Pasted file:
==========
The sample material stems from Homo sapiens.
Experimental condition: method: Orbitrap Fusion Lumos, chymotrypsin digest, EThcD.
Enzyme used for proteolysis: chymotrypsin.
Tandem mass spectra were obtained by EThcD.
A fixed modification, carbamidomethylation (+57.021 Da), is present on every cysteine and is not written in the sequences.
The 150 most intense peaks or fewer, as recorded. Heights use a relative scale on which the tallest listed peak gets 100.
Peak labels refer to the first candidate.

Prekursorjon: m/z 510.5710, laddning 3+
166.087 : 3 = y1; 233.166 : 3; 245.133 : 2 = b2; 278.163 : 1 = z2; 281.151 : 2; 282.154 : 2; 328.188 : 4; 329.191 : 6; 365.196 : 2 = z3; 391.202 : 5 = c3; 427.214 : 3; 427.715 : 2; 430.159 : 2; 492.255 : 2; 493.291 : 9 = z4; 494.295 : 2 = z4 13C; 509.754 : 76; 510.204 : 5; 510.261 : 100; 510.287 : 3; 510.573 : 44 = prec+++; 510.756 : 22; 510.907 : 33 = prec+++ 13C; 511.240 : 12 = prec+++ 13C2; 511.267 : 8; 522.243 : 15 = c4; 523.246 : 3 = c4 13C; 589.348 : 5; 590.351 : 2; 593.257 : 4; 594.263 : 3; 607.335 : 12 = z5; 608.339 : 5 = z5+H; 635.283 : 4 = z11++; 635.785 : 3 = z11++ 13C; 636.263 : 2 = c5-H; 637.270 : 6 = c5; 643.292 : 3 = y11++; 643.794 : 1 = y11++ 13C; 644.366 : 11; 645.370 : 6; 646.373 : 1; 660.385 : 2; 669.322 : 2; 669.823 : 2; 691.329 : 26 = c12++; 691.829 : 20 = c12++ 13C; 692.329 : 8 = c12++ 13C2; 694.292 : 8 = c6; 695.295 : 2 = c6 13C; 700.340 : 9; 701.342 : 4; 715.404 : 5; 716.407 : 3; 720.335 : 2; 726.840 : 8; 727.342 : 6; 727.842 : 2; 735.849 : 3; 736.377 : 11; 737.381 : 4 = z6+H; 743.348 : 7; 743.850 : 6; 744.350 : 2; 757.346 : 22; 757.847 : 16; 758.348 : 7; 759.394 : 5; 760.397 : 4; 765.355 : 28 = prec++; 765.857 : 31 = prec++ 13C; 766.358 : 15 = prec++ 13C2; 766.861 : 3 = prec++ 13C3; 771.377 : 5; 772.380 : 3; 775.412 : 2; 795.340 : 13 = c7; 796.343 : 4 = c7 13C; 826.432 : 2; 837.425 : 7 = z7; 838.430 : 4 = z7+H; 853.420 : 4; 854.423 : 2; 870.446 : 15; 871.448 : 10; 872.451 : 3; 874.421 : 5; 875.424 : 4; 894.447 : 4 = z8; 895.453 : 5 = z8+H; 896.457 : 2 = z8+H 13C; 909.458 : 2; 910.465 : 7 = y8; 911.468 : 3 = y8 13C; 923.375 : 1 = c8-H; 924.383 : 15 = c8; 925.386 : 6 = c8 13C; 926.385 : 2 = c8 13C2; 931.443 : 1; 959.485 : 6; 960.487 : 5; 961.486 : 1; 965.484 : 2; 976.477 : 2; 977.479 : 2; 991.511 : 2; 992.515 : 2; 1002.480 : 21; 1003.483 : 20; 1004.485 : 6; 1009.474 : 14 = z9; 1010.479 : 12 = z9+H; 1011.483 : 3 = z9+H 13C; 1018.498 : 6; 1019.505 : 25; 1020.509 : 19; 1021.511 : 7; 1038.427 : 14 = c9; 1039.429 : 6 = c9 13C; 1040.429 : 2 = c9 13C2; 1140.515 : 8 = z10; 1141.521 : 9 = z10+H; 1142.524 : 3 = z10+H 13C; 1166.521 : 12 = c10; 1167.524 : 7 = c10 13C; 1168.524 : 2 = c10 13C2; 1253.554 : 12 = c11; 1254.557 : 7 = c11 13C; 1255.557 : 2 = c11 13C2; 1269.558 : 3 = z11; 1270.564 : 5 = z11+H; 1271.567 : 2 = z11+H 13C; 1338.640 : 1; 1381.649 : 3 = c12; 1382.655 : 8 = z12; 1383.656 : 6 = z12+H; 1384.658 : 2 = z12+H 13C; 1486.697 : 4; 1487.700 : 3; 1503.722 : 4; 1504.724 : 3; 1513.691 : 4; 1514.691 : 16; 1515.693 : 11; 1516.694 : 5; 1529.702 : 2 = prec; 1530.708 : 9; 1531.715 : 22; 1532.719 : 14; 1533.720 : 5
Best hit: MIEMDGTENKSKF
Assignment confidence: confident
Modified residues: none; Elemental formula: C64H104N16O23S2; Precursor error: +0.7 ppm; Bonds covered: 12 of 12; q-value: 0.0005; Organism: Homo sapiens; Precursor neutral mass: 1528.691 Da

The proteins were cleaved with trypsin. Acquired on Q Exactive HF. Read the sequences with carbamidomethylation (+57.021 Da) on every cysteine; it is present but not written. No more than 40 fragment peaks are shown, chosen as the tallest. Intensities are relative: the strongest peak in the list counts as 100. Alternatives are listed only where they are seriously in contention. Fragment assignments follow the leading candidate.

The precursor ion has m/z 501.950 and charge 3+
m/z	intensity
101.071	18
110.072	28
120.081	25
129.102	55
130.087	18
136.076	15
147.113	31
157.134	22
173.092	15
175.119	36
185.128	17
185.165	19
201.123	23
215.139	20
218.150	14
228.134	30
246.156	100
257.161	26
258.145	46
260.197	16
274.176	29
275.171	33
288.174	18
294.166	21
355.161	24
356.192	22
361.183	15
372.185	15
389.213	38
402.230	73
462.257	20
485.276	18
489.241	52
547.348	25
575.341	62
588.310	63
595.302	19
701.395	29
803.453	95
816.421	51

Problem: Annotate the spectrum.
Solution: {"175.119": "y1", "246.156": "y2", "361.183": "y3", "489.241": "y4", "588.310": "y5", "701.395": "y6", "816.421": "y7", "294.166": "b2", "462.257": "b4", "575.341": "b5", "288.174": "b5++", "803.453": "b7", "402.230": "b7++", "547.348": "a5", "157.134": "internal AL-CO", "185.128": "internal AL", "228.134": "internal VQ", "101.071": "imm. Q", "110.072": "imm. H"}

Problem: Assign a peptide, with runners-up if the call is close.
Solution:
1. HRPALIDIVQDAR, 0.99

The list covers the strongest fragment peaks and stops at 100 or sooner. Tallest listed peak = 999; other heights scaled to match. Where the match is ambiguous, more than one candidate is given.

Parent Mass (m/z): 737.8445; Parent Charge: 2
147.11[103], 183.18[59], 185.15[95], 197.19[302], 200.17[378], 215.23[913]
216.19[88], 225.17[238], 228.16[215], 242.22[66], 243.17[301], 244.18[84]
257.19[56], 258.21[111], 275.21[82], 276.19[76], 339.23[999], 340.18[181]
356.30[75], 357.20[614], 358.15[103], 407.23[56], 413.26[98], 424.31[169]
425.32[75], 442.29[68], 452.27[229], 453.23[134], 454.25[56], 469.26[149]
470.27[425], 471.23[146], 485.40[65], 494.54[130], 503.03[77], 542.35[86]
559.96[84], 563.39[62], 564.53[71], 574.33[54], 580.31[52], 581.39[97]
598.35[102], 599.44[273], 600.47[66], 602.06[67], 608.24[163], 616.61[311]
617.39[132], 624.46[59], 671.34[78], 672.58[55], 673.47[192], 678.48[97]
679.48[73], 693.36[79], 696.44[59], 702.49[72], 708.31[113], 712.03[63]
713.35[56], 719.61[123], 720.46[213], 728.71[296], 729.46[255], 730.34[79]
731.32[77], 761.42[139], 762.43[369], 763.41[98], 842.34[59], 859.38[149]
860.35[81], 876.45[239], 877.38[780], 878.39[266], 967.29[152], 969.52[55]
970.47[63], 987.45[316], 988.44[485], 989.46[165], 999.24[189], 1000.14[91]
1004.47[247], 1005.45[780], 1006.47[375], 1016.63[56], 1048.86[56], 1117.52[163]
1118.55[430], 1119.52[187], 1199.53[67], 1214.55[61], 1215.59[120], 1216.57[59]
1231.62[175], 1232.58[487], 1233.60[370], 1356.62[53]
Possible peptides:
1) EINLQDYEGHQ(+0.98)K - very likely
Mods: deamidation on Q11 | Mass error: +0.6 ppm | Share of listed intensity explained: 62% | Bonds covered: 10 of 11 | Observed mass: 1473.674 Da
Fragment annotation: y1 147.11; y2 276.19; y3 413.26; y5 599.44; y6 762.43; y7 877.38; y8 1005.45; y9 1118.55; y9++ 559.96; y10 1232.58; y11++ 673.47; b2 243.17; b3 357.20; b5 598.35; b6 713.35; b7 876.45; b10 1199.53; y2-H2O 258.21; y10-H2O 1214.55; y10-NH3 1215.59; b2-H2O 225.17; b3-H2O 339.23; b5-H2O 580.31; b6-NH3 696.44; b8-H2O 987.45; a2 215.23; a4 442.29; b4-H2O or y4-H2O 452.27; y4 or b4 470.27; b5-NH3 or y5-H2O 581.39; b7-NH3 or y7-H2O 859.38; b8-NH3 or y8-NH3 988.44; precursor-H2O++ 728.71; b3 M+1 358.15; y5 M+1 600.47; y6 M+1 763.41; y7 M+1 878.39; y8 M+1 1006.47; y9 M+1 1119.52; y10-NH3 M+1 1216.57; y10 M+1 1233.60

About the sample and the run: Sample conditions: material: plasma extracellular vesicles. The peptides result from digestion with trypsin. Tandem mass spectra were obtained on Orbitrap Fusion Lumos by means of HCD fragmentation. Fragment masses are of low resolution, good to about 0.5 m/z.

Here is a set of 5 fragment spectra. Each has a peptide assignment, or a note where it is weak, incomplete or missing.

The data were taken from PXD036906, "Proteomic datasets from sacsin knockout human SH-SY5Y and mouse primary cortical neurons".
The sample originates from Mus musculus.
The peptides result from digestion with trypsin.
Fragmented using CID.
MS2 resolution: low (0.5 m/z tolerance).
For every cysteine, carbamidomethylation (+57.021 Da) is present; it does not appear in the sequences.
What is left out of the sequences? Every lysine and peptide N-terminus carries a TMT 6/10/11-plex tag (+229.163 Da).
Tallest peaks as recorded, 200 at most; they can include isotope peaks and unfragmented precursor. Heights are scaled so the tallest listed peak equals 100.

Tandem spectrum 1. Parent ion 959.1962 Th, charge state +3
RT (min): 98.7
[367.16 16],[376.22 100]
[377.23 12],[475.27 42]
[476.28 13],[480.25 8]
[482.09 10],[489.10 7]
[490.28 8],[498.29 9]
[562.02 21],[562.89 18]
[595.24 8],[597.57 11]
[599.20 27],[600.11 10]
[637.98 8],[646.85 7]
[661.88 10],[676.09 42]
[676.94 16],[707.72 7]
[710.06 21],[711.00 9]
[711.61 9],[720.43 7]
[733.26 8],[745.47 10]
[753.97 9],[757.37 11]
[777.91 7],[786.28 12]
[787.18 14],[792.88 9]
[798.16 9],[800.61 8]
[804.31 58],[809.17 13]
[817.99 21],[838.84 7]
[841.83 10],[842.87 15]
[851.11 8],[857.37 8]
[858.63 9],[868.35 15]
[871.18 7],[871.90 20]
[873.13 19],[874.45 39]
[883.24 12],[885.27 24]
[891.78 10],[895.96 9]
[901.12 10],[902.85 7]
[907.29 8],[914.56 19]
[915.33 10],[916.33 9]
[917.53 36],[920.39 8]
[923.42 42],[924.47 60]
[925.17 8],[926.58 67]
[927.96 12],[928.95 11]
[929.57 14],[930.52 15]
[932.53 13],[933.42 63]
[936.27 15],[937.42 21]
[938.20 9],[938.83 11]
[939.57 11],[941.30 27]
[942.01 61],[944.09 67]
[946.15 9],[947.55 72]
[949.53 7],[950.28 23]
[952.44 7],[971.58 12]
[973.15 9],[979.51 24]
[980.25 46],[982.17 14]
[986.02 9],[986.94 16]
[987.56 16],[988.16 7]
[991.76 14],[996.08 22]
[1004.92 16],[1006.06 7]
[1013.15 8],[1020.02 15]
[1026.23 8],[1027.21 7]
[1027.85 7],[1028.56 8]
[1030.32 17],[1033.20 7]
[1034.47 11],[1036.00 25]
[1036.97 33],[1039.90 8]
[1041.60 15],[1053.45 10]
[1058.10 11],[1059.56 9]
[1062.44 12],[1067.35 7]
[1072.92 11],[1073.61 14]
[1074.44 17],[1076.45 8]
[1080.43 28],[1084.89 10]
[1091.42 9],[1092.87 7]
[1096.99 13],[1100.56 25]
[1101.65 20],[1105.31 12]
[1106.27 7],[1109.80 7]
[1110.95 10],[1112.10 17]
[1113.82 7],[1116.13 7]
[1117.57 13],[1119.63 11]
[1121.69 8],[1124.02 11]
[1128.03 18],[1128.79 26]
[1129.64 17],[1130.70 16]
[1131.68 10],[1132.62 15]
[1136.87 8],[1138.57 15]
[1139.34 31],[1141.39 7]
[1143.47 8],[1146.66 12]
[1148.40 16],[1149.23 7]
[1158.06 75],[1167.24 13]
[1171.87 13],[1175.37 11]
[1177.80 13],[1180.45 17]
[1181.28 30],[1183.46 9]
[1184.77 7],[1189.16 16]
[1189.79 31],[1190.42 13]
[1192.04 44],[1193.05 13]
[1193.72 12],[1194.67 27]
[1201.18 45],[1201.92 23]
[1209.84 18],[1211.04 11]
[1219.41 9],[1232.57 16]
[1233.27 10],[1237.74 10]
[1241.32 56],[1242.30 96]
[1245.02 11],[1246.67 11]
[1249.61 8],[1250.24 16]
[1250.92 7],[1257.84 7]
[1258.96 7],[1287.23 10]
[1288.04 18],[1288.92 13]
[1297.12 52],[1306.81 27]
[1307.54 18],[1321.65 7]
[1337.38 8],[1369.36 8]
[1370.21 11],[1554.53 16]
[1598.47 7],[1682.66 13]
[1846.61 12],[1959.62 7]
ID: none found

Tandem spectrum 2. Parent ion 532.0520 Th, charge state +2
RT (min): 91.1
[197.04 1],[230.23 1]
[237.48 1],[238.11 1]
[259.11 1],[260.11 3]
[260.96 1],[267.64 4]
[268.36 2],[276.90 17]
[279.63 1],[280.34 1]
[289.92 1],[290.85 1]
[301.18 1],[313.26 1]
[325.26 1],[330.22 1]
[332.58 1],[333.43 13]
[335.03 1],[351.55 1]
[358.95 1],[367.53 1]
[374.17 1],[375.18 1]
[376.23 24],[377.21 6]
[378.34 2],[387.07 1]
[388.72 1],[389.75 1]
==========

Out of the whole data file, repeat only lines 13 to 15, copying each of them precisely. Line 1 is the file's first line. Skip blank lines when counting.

The proteins were cleaved with trypsin. Acquired on Q Exactive HF. Read the sequences with carbamidomethylation (+57.021 Da) on every cysteine; it is present but not written. No more than 40 fragment peaks are shown, chosen as the tallest. Intensities are relative: the strongest peak in the list counts as 100. Alternatives are listed only where they are seriously in contention. Fragment assignments follow the leading candidate.

The precursor ion has m/z 501.950 and charge 3+
m/z	intensity